Miss M McLean was employed in a senior managerial post by TLC Marketing. Following her resignation in May 2007, she brought employment tribunal proceedings alleging sex discrimination, victimisation and breaches of equal pay legislation. Through Acas, a COT3 settlement agreement – form used by Acas when it conciliates an agreement between an employee and employer that says the employee will accept compensation instead of making a claim at an employment tribunal – was reached in April 2008.
Under the terms of the COT3, without admitting liability, TLC agreed to pay McLean £28,000, which she agreed to accept in settlement of both her tribunal claims and of “any other claim whatsoever arising out of or connected with her employment and its termination”. TLC also agreed to provide an open reference.
When TLC failed to pay the full amount agreed and failed to provide the agreed reference, McLean issued County Court proceedings. Following a County Court judgment, full payment was made and the reference provided. McLean then issued further tribunal proceedings claiming that TLC had failed to comply with the terms of the COT3 because she had brought sex discrimination proceedings against them. This, she alleged, was a detriment amounting to further victimisation contrary to the Sex Discrimination Act.
The employment tribunal decided that the COT3 entered into between TLC and McLean removed the tribunal’s jurisdiction to hear McLean’s further victimisation claim as the agreement had the effect of compromising all claims arising out of, or connected with, her employment with TLC.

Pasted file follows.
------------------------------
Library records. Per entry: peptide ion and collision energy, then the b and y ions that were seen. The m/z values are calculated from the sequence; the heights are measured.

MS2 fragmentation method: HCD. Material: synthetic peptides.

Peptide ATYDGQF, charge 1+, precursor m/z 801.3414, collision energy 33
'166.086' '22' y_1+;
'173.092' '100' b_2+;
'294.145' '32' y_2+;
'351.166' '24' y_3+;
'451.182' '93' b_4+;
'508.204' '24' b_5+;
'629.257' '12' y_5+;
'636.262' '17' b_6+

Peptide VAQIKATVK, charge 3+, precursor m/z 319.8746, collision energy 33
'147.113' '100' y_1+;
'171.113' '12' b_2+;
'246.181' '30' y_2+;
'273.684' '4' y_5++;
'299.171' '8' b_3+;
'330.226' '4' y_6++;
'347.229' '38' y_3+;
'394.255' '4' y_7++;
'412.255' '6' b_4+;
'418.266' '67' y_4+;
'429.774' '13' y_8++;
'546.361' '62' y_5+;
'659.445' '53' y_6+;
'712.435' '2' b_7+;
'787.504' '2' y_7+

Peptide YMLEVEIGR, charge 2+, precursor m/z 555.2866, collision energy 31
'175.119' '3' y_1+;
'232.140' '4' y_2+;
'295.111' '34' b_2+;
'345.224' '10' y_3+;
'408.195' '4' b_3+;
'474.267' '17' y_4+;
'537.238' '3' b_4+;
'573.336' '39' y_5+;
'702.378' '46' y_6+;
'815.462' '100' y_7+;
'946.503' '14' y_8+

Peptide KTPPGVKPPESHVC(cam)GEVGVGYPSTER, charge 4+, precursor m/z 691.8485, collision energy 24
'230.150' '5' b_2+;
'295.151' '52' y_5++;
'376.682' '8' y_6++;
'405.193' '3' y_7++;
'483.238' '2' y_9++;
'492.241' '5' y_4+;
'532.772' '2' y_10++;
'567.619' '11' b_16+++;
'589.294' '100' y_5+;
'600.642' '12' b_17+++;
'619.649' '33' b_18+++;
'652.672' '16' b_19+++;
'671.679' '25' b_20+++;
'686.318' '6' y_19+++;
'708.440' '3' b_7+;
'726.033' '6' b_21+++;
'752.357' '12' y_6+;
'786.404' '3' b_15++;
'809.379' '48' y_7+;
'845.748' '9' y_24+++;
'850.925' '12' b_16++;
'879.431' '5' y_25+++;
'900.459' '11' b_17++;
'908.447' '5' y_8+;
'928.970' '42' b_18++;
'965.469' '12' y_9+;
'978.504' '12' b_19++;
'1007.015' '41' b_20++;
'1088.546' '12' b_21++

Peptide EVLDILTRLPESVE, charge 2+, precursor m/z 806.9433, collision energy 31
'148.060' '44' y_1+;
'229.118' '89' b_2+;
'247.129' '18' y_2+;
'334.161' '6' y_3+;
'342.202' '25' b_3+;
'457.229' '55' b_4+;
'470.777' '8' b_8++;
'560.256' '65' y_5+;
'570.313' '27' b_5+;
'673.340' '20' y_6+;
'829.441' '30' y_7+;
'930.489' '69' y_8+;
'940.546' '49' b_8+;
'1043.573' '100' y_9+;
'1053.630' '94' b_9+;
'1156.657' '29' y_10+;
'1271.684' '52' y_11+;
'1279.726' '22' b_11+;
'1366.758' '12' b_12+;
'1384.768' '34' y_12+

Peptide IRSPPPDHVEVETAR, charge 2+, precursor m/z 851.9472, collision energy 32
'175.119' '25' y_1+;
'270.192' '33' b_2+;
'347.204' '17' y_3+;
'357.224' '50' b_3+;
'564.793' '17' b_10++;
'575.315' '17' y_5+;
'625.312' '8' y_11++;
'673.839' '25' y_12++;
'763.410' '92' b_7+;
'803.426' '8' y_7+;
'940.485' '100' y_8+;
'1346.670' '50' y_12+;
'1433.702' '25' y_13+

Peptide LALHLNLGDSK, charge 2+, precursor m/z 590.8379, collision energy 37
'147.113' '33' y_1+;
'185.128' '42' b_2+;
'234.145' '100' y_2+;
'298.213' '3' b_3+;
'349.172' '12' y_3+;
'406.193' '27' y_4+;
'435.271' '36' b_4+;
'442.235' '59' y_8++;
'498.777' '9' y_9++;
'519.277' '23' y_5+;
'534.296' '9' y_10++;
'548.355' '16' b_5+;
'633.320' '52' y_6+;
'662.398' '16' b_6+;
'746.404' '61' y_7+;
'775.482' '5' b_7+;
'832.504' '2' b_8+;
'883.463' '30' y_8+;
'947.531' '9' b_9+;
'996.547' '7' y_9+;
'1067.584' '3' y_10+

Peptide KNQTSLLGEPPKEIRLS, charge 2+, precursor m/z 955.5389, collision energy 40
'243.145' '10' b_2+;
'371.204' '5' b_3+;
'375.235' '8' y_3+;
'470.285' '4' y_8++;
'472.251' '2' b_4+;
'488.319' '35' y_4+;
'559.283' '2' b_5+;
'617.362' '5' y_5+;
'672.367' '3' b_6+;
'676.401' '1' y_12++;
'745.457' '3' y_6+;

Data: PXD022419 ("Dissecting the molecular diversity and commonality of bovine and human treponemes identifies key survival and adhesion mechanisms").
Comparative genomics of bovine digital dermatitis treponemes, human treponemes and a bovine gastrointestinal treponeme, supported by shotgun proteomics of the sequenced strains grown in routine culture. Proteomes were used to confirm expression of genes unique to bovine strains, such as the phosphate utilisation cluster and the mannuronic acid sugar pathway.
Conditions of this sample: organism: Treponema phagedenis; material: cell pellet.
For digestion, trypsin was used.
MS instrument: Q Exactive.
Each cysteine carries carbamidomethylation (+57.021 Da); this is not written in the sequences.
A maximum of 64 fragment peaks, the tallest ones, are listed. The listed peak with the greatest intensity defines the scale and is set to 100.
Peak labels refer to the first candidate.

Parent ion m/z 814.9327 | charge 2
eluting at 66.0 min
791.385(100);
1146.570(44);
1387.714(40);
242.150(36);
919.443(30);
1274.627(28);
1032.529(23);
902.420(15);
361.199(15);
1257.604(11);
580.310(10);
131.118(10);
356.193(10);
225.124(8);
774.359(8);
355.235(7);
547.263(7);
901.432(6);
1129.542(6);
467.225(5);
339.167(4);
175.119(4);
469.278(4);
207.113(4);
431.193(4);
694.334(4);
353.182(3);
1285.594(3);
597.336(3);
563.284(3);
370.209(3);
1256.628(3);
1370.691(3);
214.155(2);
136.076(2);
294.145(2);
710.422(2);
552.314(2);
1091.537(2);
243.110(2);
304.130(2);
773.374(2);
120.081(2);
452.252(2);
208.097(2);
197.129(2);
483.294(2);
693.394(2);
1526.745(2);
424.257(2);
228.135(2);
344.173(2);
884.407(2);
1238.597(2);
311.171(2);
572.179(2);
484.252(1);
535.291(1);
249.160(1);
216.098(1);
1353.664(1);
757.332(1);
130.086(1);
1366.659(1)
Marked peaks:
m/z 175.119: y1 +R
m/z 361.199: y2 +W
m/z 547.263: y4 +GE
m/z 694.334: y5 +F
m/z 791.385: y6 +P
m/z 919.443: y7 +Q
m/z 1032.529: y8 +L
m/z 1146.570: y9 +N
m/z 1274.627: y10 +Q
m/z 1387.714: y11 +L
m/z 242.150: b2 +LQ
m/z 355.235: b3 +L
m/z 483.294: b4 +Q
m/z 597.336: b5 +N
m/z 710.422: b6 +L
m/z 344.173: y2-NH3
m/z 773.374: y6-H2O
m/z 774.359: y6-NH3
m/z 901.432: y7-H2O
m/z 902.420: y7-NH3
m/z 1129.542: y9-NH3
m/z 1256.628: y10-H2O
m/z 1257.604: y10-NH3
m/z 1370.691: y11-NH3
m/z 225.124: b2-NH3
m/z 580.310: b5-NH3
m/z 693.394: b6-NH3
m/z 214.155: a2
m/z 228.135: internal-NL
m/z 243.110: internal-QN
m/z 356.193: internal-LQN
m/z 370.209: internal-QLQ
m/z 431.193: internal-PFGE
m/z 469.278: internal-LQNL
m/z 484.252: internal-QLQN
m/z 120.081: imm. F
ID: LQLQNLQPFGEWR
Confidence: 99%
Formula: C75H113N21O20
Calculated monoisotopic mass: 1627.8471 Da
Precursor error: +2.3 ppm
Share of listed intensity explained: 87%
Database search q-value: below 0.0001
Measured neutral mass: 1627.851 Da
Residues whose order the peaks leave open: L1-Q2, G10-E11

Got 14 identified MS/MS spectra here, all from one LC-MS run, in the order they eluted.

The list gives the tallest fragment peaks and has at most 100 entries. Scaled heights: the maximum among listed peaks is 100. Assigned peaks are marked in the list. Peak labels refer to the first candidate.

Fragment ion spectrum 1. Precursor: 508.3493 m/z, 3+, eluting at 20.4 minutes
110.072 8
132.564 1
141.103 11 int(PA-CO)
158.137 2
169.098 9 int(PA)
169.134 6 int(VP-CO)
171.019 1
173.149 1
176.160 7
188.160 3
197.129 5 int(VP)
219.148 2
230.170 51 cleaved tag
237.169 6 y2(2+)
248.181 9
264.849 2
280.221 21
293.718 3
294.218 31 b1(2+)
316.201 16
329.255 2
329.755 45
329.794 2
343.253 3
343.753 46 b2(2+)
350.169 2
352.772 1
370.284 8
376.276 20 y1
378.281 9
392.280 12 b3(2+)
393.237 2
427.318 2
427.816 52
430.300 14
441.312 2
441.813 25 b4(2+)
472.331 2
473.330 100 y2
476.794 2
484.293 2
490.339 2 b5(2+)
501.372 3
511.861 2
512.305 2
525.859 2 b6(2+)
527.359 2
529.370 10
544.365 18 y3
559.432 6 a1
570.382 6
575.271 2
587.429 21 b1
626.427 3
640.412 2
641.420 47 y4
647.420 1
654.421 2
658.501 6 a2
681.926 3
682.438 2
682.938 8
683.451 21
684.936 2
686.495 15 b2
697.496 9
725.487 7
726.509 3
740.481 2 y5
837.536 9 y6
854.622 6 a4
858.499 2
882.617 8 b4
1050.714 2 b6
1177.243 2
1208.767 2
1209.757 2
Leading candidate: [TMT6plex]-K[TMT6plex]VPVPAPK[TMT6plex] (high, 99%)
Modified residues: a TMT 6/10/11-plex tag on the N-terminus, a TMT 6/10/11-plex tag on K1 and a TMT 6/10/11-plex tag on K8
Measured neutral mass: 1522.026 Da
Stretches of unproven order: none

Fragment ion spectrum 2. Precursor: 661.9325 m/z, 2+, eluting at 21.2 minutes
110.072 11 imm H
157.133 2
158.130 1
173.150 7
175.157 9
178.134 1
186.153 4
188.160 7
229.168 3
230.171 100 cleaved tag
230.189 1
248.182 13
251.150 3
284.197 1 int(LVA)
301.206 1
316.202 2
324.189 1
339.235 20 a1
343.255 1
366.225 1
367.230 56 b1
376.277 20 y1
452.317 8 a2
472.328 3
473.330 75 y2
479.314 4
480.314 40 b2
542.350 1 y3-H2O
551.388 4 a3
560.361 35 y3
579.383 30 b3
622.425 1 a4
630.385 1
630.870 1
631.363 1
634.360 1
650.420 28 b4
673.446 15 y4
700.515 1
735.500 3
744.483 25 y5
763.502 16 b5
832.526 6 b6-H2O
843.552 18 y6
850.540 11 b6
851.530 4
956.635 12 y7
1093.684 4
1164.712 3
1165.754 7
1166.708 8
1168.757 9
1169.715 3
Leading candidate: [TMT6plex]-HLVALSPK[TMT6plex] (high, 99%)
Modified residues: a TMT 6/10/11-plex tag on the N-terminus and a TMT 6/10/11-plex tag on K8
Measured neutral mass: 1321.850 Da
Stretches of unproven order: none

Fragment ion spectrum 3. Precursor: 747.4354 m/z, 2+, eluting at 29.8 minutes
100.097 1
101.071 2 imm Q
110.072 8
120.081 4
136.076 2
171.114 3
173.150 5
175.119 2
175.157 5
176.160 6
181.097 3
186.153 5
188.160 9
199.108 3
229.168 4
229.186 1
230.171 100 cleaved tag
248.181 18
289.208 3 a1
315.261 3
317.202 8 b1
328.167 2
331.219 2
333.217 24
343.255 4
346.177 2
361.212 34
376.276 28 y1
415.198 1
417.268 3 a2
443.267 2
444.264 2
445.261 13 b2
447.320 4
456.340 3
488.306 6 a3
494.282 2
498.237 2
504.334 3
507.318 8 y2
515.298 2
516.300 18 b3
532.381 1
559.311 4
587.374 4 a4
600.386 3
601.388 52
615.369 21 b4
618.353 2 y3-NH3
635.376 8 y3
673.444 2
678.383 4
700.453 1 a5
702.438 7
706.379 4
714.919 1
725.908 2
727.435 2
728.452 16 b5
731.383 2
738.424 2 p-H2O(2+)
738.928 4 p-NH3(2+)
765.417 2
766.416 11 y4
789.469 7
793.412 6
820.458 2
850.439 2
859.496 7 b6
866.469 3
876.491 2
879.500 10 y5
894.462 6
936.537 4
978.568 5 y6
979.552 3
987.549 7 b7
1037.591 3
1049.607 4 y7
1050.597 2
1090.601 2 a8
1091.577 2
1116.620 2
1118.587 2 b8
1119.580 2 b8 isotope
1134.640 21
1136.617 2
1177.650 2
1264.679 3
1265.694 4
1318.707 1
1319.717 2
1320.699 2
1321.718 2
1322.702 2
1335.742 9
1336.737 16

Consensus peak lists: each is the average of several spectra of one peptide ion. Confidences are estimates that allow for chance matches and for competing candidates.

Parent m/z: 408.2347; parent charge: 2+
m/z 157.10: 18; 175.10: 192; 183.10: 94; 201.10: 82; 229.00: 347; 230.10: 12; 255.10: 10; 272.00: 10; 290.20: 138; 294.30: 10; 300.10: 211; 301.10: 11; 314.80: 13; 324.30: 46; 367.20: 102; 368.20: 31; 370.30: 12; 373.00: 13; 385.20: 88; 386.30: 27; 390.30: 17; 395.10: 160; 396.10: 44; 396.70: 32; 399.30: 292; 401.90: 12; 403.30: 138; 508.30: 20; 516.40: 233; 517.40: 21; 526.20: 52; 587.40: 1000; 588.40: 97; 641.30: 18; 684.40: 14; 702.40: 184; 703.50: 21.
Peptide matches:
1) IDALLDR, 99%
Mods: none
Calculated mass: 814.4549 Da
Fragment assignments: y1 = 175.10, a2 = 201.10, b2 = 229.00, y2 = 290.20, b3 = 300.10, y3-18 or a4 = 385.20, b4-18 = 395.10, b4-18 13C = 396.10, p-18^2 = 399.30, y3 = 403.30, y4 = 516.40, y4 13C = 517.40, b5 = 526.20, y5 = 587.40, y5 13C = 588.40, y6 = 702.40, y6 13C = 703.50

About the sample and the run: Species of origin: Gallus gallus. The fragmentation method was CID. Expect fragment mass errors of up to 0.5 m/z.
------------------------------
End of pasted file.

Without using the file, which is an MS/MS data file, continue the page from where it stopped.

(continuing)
McLean appealed against this decision, contending that the COT3 did not settle her fresh claim of victimisation as it did not preclude future claims that were not in the contemplation of the parties at the time of entering into the agreement. The purpose of the agreement was only to settle any claims that existed, or could have existed, at the time of the agreement whether the parties were aware of those claims or not. It did not settle claims arising from events that occurred after the agreement was entered into.
The Employment Appeal Tribunal (EAT) allowed the appeal and remitted the matter to the employment tribunal where McLean’s victimisation claim against TLC would be allowed to proceed. The EAT acknowledged that it is possible in a COT3 agreement to waive future claims that may not be in existence and of which the parties may have no knowledge at the time of reaching agreement. However, for this “extravagant” result to be achieved, the language of the agreement must be absolutely clear and must leave no doubt as to what it is that the parties are contractually agreeing to. The language of the COT3 in this case was not sufficiently clear to support the conclusion that the parties intended to exclude future claims.
COT3 agreements commonly include wording that settles not only existing employment tribunal claims but also “any other claims arising out of or in connection with the employment or its termination”. It is now clear that such wording does not protect an employer against future claims. For a waiver of future claims to be achieved, the COT3 must clearly spell out this intention – for example, by referring to any claims arising from a future failure by the employer to re-employ the employee.
Rachel Power, associate, DLA Piper